The Colorado Court of Appeals issued its opinion in People v. Lopez on Thursday, April 23, 2015.
Assault—Menacing—Obstructing a Peace Officer—Jury Instruction—Attempt—Ineffective Assistance of Counsel—Crim.P. 33.
Defendant assaulted his wife and broke her clavicle. A uniformed officer found defendant outside the hospital. When the officer attempted to speak to him about his wife’s injuries, defendant became aggressive and threatening toward the officer. A jury convicted defendant of second-degree assault causing serious bodily injury, menacing by the use of a deadly weapon, and obstructing a peace officer.
On appeal, defendant contended that the evidence was insufficient to establish that he committed the crime of menacing against the police officer. Evidence showed that defendant made a threat and that he placed or attempted to place the first officer in fear of imminent serious bodily injury by telling her he had a knife and approaching her in an aggressive manner. This was sufficient to support a conviction for misdemeanor and felony menacing.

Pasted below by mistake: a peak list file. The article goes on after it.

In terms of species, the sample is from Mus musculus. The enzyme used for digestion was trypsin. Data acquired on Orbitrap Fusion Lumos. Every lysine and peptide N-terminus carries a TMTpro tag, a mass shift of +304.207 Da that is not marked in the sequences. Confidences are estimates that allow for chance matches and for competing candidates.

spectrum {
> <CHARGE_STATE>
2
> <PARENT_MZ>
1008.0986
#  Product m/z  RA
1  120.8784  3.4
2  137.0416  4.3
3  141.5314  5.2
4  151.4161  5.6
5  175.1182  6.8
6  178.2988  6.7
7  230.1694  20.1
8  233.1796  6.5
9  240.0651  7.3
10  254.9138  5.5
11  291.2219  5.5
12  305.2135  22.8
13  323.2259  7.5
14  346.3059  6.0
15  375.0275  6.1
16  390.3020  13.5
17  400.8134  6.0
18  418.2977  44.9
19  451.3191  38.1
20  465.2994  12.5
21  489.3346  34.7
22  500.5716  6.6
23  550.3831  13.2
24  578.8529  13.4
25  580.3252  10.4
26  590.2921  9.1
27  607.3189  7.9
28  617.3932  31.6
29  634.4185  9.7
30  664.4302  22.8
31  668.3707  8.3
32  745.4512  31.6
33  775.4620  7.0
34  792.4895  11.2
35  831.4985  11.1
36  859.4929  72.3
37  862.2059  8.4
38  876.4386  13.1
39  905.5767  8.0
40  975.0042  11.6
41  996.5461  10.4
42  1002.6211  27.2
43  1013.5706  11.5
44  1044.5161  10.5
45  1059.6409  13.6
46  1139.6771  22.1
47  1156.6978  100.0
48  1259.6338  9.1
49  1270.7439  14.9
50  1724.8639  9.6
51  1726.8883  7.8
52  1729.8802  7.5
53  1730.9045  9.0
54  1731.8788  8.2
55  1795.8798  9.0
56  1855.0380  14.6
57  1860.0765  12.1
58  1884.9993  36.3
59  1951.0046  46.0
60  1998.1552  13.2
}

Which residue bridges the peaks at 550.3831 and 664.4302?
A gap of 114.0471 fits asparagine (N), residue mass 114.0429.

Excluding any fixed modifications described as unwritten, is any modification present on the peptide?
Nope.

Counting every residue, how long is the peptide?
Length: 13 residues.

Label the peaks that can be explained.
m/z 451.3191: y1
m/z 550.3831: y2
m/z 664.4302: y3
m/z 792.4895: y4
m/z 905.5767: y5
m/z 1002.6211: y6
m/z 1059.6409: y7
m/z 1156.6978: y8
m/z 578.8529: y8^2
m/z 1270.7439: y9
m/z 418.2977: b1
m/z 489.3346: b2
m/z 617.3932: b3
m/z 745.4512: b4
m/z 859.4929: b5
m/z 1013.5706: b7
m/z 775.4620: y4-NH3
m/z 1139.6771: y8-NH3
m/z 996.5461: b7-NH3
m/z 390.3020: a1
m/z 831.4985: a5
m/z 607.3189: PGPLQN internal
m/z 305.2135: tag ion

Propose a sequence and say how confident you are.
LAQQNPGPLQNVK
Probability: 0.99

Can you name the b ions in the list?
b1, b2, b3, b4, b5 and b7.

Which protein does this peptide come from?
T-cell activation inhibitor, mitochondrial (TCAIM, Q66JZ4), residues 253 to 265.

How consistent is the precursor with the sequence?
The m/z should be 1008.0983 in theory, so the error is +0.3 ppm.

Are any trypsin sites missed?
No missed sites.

Defendant contended that the record did not contain sufficient evidence to support the conviction for obstructing a peace officer because the officer had not arrested nor intended to arrest defendant at the time. The obstructing statute is not limited to officers making arrests, and there was sufficient evidence that defendant’s conduct violated the obstructing statute even though the first officer did not arrest him.
Defendant also argued that the trial court erred when it instructed the jury on criminal attempt, even though the prosecution had not charged defendant with attempt. Because defendant was charged with menacing, and menacing includes the element of attempt, the court did not err in instructing the jury on the definition of attempt.
Defendant argued that the trial court erred when it denied his motion for a new trial because his trial counsel had been ineffective. Because defendant raised this as a Crim.P. 33 motion instead of a Crim.P. 35(c) motion, the trial court’s decision to deny defendant’s Crim.P. 33 motion without a hearing was reviewed for an abuse of discretion. The Court of Appeals found that the trial court’s rulings were not manifestly arbitrary, unreasonable, or unfair because defendant failed to prove prejudice based on any alleged errors. The judgment was affirmed.